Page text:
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BioWare finally harmonizes real-time and tactical combat in Dragon Age: Inquisition (preview)

Inquisition's larger scale battles encourage the use of both tactical and real-time combat.

Above: Inquisition's larger scale battles encourage the use of both tactical and real-time combat.

Image Credit: Bioware

Up until now, Dragon Age has had been rather inconsistent when it comes to combat.

Between Dragon Age: Origins and Dragon Age 2, players tackled combat in one of two distinct styles. Our fantasy avatars dispatched enemies through a high-angled tactical view or real-time hack-n-slash. But in a recent playable PC demo within the far more open world of Ferelden, these two styles felt more fluid and symbiotic than ever before in the series.

Up until now, the combat in Dragon Age has been of two distinct schools of thought. Once a player decided on their combat style, they found little motivation to change it up or experiment with other strategies. Tactical combat froze the actions and kept the camera higher and removed from the action for a more massively multiplayer online game feel, while fighting in real time kept the screen flooded with gore and floating status effects.

Previous Dragon Age games kept combat styles separate, if equal.

Above: Previous Dragon Age games kept combat styles separate, if equal.

Image Credit: Bioware

Better views of the carnage

Comparatively, Inquisition encourages more swapping between the two methods. Most of this stems with Bioware’s improvements to the camera system. Players can move the camera almost anywhere in 3D space around the immediate battlefield. In the tactical view, this control makes every battle into a grotesque ballet of mace impacts and arrows connecting with heads. Full control over the camera also removes the biggest visual hang-up between combat options, making switching between them feel more instant and seamless.

By giving player’s smoother camera control, tactical fighters will be able to plot their movements between enemies and target specific limbs with greater ease. The latter becomes all but mandatory in large-scale battles. The middle of my demo had my party fending off against one of Ferelden’s many dragons by crippling the front and hind legs before going for more vulnerable regions.

A less cluttered, cleaner view of battle

This control feeds into the other big improvement to Inquisition’s combat: streamlined battle feedback. Both Dragon Age: Origins and Dragon Age 2 filled the screen with health and mana bars for each character, markers for enemy locations, shaded cones or circles representing spell ranges, and floating indicators for damage and status effects. All that information is still available and accessible in Inquisition, but most of it is either downsized or put behind menus for each character.

Inquisition keeps the screen free of a lot of visual clutter.

Above: Inquisition keeps the screen free of a lot of visual clutter.

Image Credit: Bioware

This leaves most of the onscreen real estate open to more real-time feedback. Like in Origins or Dragon Age 2, defensive spells still appear for a brief time above the affected characters when cast. But now their effects also remain visible on their health bars as long as they are active. A shield spell my mage cast on my Quinari warrior became a transparent blue box resting over his health bar. Previous games kept character attacks and abilities onscreen at all times. But with Inquisition, players access each character’s unique actions through small, separate menus. A lot less clutter is getting in the way of smashing through a Templar’s torso or watching the devastation of your whirlwind play out on a gaggle of demons.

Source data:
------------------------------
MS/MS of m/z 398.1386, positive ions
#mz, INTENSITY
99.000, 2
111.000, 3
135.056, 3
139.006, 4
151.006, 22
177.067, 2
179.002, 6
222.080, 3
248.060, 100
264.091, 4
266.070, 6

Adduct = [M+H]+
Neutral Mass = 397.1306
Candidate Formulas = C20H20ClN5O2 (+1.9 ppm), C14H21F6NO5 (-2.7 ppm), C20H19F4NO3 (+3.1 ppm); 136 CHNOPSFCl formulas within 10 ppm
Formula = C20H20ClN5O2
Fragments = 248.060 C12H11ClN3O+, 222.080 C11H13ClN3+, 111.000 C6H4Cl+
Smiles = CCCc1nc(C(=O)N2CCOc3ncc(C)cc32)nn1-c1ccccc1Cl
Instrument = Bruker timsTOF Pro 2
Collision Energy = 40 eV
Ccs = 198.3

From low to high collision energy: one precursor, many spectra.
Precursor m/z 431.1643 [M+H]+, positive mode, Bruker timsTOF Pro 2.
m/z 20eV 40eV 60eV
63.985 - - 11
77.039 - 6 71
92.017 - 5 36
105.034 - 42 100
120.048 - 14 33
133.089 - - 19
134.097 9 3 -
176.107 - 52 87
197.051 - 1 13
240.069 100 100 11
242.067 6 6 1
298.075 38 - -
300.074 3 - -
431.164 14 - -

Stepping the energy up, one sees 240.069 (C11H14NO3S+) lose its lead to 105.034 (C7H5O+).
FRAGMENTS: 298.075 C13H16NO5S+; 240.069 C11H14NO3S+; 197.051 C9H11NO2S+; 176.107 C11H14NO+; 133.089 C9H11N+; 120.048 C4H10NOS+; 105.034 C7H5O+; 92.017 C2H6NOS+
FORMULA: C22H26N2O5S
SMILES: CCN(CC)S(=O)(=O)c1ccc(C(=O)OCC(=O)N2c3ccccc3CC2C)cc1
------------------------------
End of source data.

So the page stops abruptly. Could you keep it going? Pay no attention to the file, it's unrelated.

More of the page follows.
Seamless transition between tactical and bloody action

By strengthening each combat option, Bioware has made the advantages of both more apparent and accessible. I found myself consistently switching between tactical and real-time combat for the first time in the series. Each view provided unique advantages depending on the action I was taking and the character I was controlling.

My short range characters fought in real time, while a tactical approach helped plot the attacks of my long-range characters. If the range of a demon’s swipe wasn’t clear at normal speed, a quick slow down helped remind me of everyone’s placement on the field and adapt my movements. With the camera movement smoothed out on both sides of combat, utilizing both became second nature.

Dragon Age Inquisition

Above: Dragon Age Inquisition wants to bring harmonize strategy with more visceral combat.

Inquisition may finally help unite Dragon Age’s tactical and visceral fighters. Nothing separates the removed, strategic combat style from the up-close, tunnel-vision style, and combat overall is better for it. The player can now maximize both approaches on a whim with full control over the camera and a clean display. BioWare isn’t just giving gamers the best of both styles but also the capability to fuse them into one.

Dragon Age: Inquisition comes out Oct. 7 for PlayStation 4, Xbox One, PlayStation 3, Xbox 360, and PC. 

Dragon Age: Inquisition Stage Show at E3 2014

More information:

Electronic Arts Inc. (EA), headquartered in Redwood City, California, is a leading global interactive entertainment software company. Founded in 1982, the Company develops, publishes, and distributes interactive software worldwide for ... read more »

BioWare is a Canadian video game developer founded in February 1995 by newly graduated medical doctors Ray Muzyka, Greg Zeschuk, and Augustine Yip. BioWare is currently owned by American company Electronic Arts. BioWare specializes in ... read more »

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